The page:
How to Treat a Shotgun Wound in the Dog | Important Information

Shotgun wounds can be very dangerous to both the dog and the owner, so it is important to know how to treat them. This article will provide important information on what to do if your dog is shot with a shotgun, and how to prevent such injuries in the future.

My definition of accident is an unplanned and unfavorable incident that happens to someone else. But when an accident happens to one of our four-legged hunting partners, an enjoyable hunting trip can come to a very abrupt and emotional halt. Some of the most common injuries hunting dogs sustain during the course of their activities are cut pads, torn hide from barbed wire, tongue cuts, and porcupine quills. Fortunately, these types of accidents generally fall into the nuisance category.

Shotgun Wound in Dog

Gunshot accidents …

 they are an entirely different matter. Let’s take a look at what happens to a  dog that has been shot and what you should do if you’re faced with this type of hunting accident. We’ll limit the discussion to shogun pellet injury. If you’re taking your deer rifle with you on a pheasant hunt you’ll probably be hunting alone because even your gun dog won’t want to be around!  

There are only a few major variables affecting the amount of damage a pellet can inflict. These variables relate to the mass of the pellet, velocity of the pellet at impact, and location of the point of contact with the victim.   The severity of damage to the dog depends mostly upon location of the injury. Obviously, a pellet  wound in the thigh muscle has a totally different consequence than a pellet wound to the eyeball.

Figure 1: This X-ray shows a single pellet in the dog’s head. Unfortunately this location was the dog’s eye and caused enough  bleeding and scar damage to the internal eye structures that the dog lost his vision in this eye. This single pellet possessed enough energy to penetrate deeply into the eye. The same pellet with the same energy but impacting an entirely different location might have had very minimal consequences for the dog. As every hunter knows, a larger pellet, such as BB size, possesses more energy than a fine-shot pellet such as No. 7-1/2 if the velocities are equal.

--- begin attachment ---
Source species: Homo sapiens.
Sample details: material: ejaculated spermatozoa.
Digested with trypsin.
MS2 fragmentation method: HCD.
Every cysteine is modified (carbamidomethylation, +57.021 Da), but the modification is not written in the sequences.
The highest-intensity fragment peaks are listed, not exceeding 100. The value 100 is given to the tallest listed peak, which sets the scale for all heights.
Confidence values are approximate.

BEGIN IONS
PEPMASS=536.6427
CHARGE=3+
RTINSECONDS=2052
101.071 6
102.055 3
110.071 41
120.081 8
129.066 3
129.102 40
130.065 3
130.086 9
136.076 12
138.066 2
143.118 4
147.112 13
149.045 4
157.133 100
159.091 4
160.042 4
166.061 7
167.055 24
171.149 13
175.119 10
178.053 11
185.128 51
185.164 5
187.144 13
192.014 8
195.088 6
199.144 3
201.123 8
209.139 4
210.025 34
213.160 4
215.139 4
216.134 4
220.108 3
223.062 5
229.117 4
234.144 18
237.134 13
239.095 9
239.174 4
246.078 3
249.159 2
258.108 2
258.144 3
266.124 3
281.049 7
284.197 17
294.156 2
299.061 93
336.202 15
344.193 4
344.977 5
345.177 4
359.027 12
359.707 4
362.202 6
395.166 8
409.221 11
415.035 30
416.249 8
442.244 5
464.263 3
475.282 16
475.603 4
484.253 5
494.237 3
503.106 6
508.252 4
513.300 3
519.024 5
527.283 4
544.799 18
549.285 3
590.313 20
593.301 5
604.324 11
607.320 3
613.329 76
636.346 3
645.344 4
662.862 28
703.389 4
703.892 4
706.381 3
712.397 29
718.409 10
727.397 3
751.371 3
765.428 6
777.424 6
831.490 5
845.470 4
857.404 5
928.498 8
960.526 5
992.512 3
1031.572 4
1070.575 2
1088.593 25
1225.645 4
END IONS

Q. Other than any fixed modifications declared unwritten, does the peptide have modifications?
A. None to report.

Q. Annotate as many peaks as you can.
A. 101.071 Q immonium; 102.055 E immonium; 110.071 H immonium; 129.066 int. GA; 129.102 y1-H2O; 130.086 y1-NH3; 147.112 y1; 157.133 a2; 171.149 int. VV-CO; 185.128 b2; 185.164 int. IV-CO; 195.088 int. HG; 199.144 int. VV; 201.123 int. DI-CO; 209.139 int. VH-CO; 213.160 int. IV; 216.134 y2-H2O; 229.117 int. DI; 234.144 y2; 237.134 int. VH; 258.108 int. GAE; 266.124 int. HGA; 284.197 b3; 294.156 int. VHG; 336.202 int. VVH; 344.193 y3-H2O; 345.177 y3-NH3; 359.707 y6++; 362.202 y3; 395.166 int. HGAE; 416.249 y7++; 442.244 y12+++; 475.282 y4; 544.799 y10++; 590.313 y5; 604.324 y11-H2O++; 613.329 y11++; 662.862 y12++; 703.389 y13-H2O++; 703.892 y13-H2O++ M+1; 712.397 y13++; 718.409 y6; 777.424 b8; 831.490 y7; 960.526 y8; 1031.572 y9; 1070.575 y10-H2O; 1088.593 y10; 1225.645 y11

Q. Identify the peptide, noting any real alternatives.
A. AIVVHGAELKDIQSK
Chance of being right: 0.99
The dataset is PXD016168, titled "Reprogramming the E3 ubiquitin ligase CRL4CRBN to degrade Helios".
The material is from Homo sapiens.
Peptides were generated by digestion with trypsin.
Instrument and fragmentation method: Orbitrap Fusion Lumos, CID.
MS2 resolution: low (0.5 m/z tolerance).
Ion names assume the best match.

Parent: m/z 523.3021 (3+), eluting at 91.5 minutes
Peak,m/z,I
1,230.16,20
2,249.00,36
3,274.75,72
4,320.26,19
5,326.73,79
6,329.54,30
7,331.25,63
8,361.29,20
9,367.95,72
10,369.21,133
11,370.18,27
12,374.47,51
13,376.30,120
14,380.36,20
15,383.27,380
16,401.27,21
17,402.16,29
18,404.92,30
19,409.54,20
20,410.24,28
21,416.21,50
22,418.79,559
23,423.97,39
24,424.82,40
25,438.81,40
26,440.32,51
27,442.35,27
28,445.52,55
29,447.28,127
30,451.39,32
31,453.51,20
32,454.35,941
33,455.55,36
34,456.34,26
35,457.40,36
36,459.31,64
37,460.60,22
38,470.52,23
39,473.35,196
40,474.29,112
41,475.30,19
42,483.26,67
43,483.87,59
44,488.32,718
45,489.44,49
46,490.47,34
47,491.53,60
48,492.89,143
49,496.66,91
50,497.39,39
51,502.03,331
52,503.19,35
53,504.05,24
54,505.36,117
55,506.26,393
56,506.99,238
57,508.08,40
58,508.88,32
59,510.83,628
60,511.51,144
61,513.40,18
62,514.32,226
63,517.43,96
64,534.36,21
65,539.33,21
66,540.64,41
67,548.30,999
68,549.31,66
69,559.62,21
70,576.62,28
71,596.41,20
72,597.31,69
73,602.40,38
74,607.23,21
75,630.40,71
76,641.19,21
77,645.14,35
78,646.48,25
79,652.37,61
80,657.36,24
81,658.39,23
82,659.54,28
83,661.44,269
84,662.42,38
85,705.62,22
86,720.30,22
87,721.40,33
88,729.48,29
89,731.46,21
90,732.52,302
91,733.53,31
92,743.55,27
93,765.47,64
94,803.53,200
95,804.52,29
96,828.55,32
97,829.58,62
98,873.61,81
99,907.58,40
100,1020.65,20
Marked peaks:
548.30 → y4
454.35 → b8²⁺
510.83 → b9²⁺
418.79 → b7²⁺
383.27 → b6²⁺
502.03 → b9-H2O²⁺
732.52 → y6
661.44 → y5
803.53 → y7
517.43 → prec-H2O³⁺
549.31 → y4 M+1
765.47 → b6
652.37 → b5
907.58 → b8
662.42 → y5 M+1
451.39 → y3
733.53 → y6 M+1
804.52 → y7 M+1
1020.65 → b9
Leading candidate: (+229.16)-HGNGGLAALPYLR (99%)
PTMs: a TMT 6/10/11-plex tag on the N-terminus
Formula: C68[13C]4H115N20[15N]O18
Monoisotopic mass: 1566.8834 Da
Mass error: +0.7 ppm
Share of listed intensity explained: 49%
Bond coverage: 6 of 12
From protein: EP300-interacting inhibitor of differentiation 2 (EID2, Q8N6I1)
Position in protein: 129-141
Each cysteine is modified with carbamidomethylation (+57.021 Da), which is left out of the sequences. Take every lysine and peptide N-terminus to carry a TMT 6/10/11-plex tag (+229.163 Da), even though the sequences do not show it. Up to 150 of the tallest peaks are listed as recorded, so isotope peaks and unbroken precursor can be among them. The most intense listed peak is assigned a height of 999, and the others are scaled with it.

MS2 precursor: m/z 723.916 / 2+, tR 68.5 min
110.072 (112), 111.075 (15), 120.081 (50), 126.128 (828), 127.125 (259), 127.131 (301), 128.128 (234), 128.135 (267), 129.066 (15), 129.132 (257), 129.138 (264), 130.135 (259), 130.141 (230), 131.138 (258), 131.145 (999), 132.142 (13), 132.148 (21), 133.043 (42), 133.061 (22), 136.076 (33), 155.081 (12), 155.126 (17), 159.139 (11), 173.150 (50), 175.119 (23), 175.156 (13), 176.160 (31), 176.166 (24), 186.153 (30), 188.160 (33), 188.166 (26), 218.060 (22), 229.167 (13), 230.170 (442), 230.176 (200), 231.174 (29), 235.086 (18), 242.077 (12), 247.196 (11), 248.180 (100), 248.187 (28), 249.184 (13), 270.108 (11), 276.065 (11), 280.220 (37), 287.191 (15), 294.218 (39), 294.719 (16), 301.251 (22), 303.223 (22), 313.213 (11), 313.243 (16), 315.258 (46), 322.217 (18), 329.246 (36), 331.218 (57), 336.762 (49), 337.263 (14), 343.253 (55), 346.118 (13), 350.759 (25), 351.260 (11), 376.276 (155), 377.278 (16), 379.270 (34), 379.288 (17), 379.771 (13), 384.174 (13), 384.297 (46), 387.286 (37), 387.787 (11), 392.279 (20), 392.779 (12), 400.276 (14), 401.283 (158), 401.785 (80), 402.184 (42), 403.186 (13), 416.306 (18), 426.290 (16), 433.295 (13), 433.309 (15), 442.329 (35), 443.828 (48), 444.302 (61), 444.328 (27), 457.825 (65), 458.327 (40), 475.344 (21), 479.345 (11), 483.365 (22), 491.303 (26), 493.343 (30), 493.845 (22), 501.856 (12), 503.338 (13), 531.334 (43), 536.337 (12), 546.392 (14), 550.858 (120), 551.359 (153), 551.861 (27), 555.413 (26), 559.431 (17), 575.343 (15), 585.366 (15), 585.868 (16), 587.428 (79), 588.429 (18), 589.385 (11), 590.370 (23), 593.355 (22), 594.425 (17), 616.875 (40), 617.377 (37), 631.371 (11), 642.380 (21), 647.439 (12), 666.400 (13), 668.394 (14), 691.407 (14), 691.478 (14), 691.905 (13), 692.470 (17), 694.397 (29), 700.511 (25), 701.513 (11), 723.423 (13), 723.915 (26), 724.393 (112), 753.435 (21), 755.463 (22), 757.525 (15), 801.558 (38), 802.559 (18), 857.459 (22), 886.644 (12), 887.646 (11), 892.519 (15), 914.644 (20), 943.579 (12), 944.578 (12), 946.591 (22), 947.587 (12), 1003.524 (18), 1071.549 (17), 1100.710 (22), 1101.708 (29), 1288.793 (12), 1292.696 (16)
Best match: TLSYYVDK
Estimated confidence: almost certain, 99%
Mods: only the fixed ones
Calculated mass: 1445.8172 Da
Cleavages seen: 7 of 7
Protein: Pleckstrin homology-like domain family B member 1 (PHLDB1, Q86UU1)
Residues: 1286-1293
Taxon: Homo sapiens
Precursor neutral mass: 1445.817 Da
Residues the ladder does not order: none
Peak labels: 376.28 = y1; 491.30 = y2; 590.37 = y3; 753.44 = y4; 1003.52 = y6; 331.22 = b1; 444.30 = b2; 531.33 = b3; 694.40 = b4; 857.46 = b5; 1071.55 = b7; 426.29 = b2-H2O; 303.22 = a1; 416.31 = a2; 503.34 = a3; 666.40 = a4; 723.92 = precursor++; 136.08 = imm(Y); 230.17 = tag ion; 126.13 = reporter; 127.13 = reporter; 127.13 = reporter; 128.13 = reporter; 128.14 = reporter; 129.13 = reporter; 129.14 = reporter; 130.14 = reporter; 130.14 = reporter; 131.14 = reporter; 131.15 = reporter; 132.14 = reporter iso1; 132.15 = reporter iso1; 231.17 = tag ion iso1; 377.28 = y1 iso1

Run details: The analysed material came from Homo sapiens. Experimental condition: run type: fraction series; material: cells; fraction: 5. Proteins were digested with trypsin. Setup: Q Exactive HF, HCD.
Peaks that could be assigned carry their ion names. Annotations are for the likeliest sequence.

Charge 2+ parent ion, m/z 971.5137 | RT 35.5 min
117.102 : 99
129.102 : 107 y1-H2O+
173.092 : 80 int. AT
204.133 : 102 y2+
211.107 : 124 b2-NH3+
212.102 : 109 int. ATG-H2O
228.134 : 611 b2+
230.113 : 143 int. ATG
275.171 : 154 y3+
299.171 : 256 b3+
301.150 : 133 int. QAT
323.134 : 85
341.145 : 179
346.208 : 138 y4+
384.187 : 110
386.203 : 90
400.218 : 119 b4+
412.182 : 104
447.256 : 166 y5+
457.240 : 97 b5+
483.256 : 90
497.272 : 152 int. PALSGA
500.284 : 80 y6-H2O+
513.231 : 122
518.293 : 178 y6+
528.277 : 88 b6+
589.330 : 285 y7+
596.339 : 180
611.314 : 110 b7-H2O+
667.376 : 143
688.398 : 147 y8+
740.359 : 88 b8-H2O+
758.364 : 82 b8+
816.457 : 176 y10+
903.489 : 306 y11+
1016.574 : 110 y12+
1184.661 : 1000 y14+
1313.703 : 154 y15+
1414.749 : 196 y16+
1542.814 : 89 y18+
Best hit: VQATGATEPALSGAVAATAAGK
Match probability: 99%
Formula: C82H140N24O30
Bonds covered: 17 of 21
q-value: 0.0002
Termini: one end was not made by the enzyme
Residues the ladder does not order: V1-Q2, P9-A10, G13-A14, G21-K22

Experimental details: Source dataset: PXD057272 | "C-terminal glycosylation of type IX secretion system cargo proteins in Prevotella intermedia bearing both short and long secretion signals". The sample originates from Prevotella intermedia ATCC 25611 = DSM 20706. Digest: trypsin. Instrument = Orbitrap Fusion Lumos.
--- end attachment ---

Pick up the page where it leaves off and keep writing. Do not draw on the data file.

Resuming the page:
This fact is dramatically shown if you look at Figure  2. In this X-ray a single bullet has shattered the humerus just below the shoulder, leaving fragments of lead and bone throughout the wound. The  single large projectile possessed so much energy that it caused the bone to virtually explode upon passing through it. Obviously, a tiny pellet in this same location, even at the same velocity as the  bullet, would not have had the energy to cause such destruction.

Since the velocity of each pellet will decrease with distance from the gun’s muzzle, the energy remaining in the pellet will be less the farther the dog is from the shotgun. Therefore, in general, the most serious shotgun wounds will be the ones occurring at close range because that is where the pellet energy will be highest. In addition, at close range more pellets will impact a given area and cause more tissue destruction.

A glance at Figure 3 reveals instantly by the number of pellets grouped so closely that this dog was shot at fairly close range.  This would have been a much more serious injury if the dog was shot directly in the chest, skull or abdomen. Luckily, he was shot in the thick skin and muscles of the neck. Other than permanent damage to the base of one ear, he recovered quite uneventfully.

Here’s what to do if your dog is unlucky enough to be shot:

1. First of all, keep cool yourself! If the range at which the dog was shot was not close, the injury will probably be minor.

2. Pull the dog off the hunt immediately!

3. Give the dog a thorough inspection for location of injury. Get your hands on him and feel him all over. Squinting may indicate an eye injury; pain when pressing on the abdomen is very significant; chest wounds are potentially dangerous, especially if you detect crackling or air under the skin.  Generally you will see only minimal bleeding (and sometimes none at all) and will see only very tiny pellet entry wounds in the skin.

If the dog displays no apparent discomfort, kennel or crate him and tell him he’s finished hunting for the day. However, keep in mind that this is the only command a good hunting dog cannot comprehend. “You’re done hunting for the day” simply has no receptor sites in a hunting dog’s brain. And even if the dog could understand, most of  them would rather die anyway than miss a hunt.